Argentina's Economy in Ruins -- Thanks to the IMF
Argentina's People Power Crisis
Just a few simple principles of justice would bring great economic prosperity to Argentina. Instead, the people have been suffering for generations.
After its famous failures in Asia in 1997, the IMF (International Monetary Fund) next concentrated on Argentina and appears to have ruined its economy to an even greater degree.
Our thanks to Share International Media Services for the following article.
by Carmen Font
Argentina's slide into chaos has engendered citizens' anger at government, and at judicial and corporate indifference to their needs.Argentinians took to the streets on the night of 20 December 2001 to protest against the way politicians were dealing with the profound economic recession the country has been wrestling with for years. It was the first time since the 1950s that citizens armed with pots and pans (the cazerolada, a sign of people’s hunger) made a Minister of Finance, Domingo Cavallo, and a President, Fernando de la Rúa, resign. The protests began first in homes, with people hanging out of windows and banging their pans in the capital Buenos Aires. The sound reached the streets and the first groups formed on street corners.
That spontaneous gathering spread like wildfire, through radio channels and the Internet: “Everyone to Cavallo’s place!” was the watchword. In less than one hour, thousands of citizens had assembled before Cavallo’s residence. But people also crammed other districts of Buenos Aires with the same protests, or looted supermarkets in a desperate move. Cavallo was forced to resign that same night and his President De la Rúa (from Partido Radical) followed suit the next day.
The social mobilization brought about a succession of five presidents within just two weeks.
The message of the pans was clear: “We don’t want politicians to cut our salaries,” read an Internet message from an Argentinian appealing to other citizens to attend protests. “We want our national, provincial and local administrative structures reduced by 50 per cent. We don’t want power-hungry politicians who are more worried about winning elections than solving the problems that they have created.... We want to tell these politicians that we are awake and that we won’t accept their irresponsibility any longer.” Messages of this kind extended far beyond the political sector and incriminated the judicial powers and big corporations.
People’s weariness was not unfounded, since the financial and economic system of Argentina was on the verge of collapse. Measures taken by the former Minister Cavallo devalued the remaining bank deposits in the nation and the middle and lower classes had their savings blocked. The $25,623 million in reserves, which in January 2001 backed up the currency convertibility, was reduced to $14,608 million at the end of December 2001. That is, $11,015 million had gone. Before this scenario developed major Argentine companies withdrew most of their deposits in dollars. But then Cavallo ordered regular citizens not to withdraw more than $250 (or pesos) a week from banks. “The US, in the 1930’s depression, lost 20 per cent of its deposits in two or three years. We have lost 24 per cent within six months. This is a measure of the severity of the crisis in Argentina,” said Argentine journalist Joaquin Morales.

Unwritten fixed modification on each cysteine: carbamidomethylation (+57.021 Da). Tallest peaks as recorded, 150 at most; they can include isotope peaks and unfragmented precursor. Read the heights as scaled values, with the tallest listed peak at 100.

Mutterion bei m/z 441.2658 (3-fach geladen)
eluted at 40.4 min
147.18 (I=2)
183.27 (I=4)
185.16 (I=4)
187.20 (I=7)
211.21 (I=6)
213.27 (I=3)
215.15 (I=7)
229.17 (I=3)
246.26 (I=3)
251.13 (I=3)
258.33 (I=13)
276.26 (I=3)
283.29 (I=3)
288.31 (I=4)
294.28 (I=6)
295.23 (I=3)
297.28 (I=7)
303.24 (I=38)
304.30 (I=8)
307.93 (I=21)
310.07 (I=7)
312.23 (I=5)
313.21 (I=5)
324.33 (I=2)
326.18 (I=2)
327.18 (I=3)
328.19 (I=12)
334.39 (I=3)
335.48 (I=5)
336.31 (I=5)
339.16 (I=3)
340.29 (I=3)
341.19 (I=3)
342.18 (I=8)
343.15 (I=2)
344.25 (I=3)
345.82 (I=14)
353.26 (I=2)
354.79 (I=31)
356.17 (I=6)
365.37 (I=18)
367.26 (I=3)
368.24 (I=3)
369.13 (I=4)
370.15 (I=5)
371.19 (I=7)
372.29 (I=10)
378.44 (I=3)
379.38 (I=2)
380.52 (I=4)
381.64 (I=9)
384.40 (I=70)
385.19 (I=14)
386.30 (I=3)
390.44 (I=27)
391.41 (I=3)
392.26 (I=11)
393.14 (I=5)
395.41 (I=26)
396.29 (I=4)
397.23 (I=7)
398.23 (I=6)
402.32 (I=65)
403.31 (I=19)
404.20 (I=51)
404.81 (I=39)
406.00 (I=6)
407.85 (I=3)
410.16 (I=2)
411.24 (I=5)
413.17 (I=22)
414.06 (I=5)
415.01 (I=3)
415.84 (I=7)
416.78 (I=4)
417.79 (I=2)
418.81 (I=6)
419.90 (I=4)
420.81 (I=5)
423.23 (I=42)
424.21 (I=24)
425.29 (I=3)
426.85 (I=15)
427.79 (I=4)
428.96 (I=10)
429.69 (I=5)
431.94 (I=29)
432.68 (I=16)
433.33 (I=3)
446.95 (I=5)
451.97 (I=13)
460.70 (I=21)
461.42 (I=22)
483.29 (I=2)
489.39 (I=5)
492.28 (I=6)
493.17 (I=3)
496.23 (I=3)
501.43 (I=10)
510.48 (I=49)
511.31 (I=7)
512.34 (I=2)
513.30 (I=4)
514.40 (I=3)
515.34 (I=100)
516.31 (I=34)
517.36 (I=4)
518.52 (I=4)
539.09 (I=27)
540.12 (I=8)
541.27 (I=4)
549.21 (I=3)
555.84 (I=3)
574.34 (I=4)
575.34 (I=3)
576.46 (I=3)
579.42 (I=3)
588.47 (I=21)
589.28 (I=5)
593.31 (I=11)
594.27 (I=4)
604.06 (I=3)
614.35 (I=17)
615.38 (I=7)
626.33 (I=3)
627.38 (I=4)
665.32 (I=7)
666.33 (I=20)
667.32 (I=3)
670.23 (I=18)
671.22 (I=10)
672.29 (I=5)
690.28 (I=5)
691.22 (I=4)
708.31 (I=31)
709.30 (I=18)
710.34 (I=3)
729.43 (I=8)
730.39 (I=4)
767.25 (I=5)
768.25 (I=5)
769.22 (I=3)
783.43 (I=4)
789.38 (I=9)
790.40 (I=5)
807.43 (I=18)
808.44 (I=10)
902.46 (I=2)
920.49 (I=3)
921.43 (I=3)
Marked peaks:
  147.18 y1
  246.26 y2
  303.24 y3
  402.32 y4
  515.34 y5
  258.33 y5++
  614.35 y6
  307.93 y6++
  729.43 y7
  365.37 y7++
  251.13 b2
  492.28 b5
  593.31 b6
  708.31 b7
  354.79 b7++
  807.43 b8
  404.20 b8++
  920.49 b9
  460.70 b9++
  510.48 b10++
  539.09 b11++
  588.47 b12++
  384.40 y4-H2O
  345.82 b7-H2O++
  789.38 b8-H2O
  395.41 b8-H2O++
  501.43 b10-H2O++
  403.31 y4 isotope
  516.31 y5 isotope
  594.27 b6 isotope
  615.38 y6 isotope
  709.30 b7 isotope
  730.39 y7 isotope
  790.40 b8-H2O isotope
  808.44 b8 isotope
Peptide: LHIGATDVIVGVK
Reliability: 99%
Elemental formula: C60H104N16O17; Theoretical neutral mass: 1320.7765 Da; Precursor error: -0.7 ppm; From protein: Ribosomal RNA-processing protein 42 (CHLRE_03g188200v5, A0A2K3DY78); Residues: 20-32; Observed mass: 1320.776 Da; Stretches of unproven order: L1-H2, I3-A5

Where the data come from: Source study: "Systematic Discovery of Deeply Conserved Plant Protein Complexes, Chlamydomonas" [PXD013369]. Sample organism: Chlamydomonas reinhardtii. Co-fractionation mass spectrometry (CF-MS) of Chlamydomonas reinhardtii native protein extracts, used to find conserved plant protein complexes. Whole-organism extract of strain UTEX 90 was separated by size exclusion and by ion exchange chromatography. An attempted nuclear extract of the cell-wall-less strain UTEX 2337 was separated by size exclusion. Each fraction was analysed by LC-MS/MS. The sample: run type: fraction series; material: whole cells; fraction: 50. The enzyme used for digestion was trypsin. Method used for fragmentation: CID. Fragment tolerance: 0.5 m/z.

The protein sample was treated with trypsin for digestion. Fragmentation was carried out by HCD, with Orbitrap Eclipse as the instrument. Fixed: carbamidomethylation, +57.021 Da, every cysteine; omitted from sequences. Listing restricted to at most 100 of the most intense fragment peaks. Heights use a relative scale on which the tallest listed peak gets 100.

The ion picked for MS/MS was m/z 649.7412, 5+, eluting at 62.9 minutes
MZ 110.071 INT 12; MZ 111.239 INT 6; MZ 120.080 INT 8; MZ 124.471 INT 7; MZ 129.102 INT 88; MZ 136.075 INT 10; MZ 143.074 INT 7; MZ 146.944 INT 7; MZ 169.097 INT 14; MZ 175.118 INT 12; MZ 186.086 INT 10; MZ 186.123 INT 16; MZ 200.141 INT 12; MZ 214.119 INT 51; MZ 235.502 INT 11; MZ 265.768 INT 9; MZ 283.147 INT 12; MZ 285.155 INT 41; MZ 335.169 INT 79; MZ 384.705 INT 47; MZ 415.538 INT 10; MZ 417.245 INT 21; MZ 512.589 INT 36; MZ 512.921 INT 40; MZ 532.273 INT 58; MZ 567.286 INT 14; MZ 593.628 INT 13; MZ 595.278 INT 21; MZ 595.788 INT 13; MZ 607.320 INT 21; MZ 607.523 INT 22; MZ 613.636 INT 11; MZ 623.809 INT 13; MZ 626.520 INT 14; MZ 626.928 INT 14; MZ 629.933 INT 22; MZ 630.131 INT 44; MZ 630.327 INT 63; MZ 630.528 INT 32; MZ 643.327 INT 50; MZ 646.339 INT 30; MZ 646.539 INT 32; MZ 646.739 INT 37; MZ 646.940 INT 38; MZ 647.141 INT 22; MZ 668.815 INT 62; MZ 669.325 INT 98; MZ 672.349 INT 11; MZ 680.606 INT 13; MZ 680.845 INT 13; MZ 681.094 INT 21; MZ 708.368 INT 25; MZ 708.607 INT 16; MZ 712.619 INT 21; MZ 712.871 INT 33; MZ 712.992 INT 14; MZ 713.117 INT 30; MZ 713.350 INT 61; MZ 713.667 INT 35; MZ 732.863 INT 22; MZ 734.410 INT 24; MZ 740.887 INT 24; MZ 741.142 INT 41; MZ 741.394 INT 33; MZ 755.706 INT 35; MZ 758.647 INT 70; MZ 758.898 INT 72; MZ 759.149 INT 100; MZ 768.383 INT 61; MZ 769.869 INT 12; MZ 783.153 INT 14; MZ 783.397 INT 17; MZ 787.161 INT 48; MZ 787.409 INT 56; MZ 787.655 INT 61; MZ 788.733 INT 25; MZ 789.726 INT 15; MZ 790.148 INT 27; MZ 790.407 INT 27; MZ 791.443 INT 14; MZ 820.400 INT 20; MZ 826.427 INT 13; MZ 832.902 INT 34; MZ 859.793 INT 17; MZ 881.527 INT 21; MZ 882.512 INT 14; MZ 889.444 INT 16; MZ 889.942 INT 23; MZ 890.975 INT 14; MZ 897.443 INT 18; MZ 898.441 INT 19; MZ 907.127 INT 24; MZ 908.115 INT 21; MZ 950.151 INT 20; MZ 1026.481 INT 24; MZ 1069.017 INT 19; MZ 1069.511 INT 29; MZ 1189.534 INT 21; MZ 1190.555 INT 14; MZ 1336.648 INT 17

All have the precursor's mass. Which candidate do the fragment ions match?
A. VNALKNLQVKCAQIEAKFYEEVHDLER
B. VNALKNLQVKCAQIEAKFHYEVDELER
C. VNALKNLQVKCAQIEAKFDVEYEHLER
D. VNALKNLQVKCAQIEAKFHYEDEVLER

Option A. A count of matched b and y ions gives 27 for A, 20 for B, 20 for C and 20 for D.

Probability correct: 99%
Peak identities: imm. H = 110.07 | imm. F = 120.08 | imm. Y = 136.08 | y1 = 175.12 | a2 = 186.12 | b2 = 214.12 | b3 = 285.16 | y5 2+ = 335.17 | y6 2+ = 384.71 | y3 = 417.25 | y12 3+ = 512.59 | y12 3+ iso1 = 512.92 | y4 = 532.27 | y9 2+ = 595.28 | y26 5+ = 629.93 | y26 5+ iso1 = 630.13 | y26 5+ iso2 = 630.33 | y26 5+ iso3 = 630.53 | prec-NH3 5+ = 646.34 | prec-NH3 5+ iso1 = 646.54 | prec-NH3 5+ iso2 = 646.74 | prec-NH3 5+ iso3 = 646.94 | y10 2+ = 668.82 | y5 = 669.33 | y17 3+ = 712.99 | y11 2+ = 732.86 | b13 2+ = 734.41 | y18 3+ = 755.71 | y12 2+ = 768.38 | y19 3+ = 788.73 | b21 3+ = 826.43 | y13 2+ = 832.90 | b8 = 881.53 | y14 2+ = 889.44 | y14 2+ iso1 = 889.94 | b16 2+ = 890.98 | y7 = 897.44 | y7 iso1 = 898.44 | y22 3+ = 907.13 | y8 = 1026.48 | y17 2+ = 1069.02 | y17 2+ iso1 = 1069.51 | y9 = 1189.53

Deep in the fabric of Argentine society, however, the crisis had translated into lack of employment, cuts in salaries and pensions, and lack of food for many families. Joblessness tripled between 1991 and 1995 and the unemployment rate in Argentina is now 20 per cent in a population of some 37 million. More than five million people survive below the poverty line.
According to the UNDP (United Nations Development Program) report Democracy in Argentina, the impoverishment of Argentina’s society has been escalating in the last four years. At the root of the many economic problems is Argentina’s debt — it owes $132 billion to the International Monetary Fund (IMF). The new Peronist government of Eduardo Duhalde has ordered the country to default on its debt repayments in order to finance a package of emergency economic reforms to save the country’s collapse. Duhalde declared Argentina was in default, and therefore unable to pay its international debt.
The Argentine Government implemented stark austerity measures in recent months, but did not fulfil the zero deficit demanded by the IMF and in December the latter suspended a package of $1.3 billion in loans. According to international financial rating agency Fitch, Argentina’s default on the debt is the largest default of any debtor nation. Likewise, the government has devalued the peso (pegged for some 10 years now to the dollar) by 28.5 per cent, in an attempt to boost exports and reduce inflation. Other measures involve double compensations for dismissed employees in the next 180 days.
Argentine society, living in a country rich with natural resources, views the new developments with a mixture of hope and distrust, and keeps alert to new social mobilizations, trying not to let their future slip through both foreign and corrupt hands. As an official of the Catholic church in Argentina put it: “Eduardo Duhalde has started his mandate on the right foot, because he has changed the focus of the economic policy. He is promoting national production and employment, instead of continuing with an [IMF-sponsored] transference of resources from the people to the state and beyond.” (Sources: Clarín, La Nación, www.indymedia.org, Argentina; El País, La Vanguardia.)
Be sure to read Fred Foldvary's editorial Argentina Shows Woes of Land and Money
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